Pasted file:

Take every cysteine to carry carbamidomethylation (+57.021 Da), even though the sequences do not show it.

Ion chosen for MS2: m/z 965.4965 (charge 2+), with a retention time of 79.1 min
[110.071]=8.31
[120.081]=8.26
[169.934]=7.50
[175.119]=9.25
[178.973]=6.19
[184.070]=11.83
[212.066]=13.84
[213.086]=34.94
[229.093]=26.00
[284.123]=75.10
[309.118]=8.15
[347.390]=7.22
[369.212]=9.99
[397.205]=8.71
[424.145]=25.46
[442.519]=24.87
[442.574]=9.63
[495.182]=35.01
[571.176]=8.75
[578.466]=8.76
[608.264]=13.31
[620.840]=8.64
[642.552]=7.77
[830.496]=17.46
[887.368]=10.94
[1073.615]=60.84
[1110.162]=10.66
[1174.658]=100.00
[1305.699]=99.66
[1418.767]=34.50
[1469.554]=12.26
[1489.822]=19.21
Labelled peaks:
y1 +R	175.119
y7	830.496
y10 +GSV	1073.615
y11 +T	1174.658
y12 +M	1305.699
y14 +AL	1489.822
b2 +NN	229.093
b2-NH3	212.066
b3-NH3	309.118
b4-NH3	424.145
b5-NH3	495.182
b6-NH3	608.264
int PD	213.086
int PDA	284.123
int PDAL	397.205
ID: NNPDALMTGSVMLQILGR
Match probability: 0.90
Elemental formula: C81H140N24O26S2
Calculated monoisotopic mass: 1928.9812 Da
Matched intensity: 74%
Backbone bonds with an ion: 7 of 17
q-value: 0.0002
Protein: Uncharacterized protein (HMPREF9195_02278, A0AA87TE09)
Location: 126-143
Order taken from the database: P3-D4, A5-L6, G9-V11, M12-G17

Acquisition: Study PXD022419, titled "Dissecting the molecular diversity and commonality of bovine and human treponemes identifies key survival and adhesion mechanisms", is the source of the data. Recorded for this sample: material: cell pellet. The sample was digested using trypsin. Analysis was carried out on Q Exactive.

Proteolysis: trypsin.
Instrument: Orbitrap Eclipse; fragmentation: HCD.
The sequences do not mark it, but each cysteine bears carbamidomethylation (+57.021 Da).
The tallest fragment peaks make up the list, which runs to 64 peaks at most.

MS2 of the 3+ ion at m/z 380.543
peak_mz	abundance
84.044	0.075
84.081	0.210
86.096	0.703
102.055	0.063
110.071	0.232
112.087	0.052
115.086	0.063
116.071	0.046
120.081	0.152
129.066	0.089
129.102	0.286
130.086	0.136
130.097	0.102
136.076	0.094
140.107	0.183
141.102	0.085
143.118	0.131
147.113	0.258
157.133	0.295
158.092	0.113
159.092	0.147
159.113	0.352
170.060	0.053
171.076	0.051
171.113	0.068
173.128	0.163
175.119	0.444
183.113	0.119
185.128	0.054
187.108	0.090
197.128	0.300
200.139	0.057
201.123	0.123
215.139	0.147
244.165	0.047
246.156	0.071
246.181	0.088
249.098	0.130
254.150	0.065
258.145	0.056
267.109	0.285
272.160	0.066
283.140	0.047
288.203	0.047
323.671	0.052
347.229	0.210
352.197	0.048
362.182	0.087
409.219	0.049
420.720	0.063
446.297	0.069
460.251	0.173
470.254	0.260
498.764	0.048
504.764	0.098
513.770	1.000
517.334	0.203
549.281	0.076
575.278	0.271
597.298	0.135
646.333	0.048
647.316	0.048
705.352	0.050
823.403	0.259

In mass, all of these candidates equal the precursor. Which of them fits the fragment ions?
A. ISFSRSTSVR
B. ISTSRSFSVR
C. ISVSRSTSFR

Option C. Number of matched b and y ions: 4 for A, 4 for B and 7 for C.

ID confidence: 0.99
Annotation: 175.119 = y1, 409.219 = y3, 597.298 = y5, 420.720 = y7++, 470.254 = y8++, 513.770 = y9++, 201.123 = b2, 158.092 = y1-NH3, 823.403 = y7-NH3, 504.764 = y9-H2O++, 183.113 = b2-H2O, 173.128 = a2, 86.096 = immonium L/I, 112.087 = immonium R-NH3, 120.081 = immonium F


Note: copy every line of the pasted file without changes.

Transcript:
Take every cysteine to carry carbamidomethylation (+57.021 Da), even though the sequences do not show it.

Ion chosen for MS2: m/z 965.4965 (charge 2+), with a retention time of 79.1 min
[110.071]=8.31
[120.081]=8.26
[169.934]=7.50
[175.119]=9.25
[178.973]=6.19
[184.070]=11.83
[212.066]=13.84
[213.086]=34.94
[229.093]=26.00
[284.123]=75.10
[309.118]=8.15
[347.390]=7.22
[369.212]=9.99
[397.205]=8.71
[424.145]=25.46
[442.519]=24.87
[442.574]=9.63
[495.182]=35.01
[571.176]=8.75
[578.466]=8.76
[608.264]=13.31
[620.840]=8.64
[642.552]=7.77
[830.496]=17.46
[887.368]=10.94
[1073.615]=60.84
[1110.162]=10.66
[1174.658]=100.00
[1305.699]=99.66
[1418.767]=34.50
[1469.554]=12.26
[1489.822]=19.21
Labelled peaks:
y1 +R	175.119
y7	830.496
y10 +GSV	1073.615
y11 +T	1174.658
y12 +M	1305.699
y14 +AL	1489.822
b2 +NN	229.093
b2-NH3	212.066
b3-NH3	309.118
b4-NH3	424.145
b5-NH3	495.182
b6-NH3	608.264
int PD	213.086
int PDA	284.123
int PDAL	397.205
ID: NNPDALMTGSVMLQILGR
Match probability: 0.90
Elemental formula: C81H140N24O26S2
Calculated monoisotopic mass: 1928.9812 Da
Matched intensity: 74%
Backbone bonds with an ion: 7 of 17
q-value: 0.0002
Protein: Uncharacterized protein (HMPREF9195_02278, A0AA87TE09)
Location: 126-143
Order taken from the database: P3-D4, A5-L6, G9-V11, M12-G17

Acquisition: Study PXD022419, titled "Dissecting the molecular diversity and commonality of bovine and human treponemes identifies key survival and adhesion mechanisms", is the source of the data. Recorded for this sample: material: cell pellet. The sample was digested using trypsin. Analysis was carried out on Q Exactive.

Proteolysis: trypsin.
Instrument: Orbitrap Eclipse; fragmentation: HCD.
The sequences do not mark it, but each cysteine bears carbamidomethylation (+57.021 Da).
The tallest fragment peaks make up the list, which runs to 64 peaks at most.

MS2 of the 3+ ion at m/z 380.543
peak_mz	abundance
84.044	0.075
84.081	0.210
86.096	0.703
102.055	0.063
110.071	0.232
112.087	0.052
115.086	0.063
116.071	0.046
120.081	0.152
129.066	0.089
129.102	0.286
130.086	0.136
130.097	0.102
136.076	0.094
140.107	0.183
141.102	0.085
143.118	0.131
147.113	0.258
157.133	0.295
158.092	0.113
159.092	0.147
159.113	0.352
170.060	0.053
171.076	0.051
171.113	0.068
173.128	0.163
175.119	0.444
183.113	0.119
185.128	0.054
187.108	0.090
197.128	0.300
200.139	0.057
201.123	0.123
215.139	0.147
244.165	0.047
246.156	0.071
246.181	0.088
249.098	0.130
254.150	0.065
258.145	0.056
267.109	0.285
272.160	0.066
283.140	0.047
288.203	0.047
323.671	0.052
347.229	0.210
352.197	0.048
362.182	0.087
409.219	0.049
420.720	0.063
446.297	0.069
460.251	0.173
470.254	0.260
498.764	0.048
504.764	0.098
513.770	1.000
517.334	0.203
549.281	0.076
575.278	0.271
597.298	0.135
646.333	0.048
647.316	0.048
705.352	0.050
823.403	0.259

In mass, all of these candidates equal the precursor. Which of them fits the fragment ions?
A. ISFSRSTSVR
B. ISTSRSFSVR
C. ISVSRSTSFR

Option C. Number of matched b and y ions: 4 for A, 4 for B and 7 for C.

ID confidence: 0.99
Annotation: 175.119 = y1, 409.219 = y3, 597.298 = y5, 420.720 = y7++, 470.254 = y8++, 513.770 = y9++, 201.123 = b2, 158.092 = y1-NH3, 823.403 = y7-NH3, 504.764 = y9-H2O++, 183.113 = b2-H2O, 173.128 = a2, 86.096 = immonium L/I, 112.087 = immonium R-NH3, 120.081 = immonium F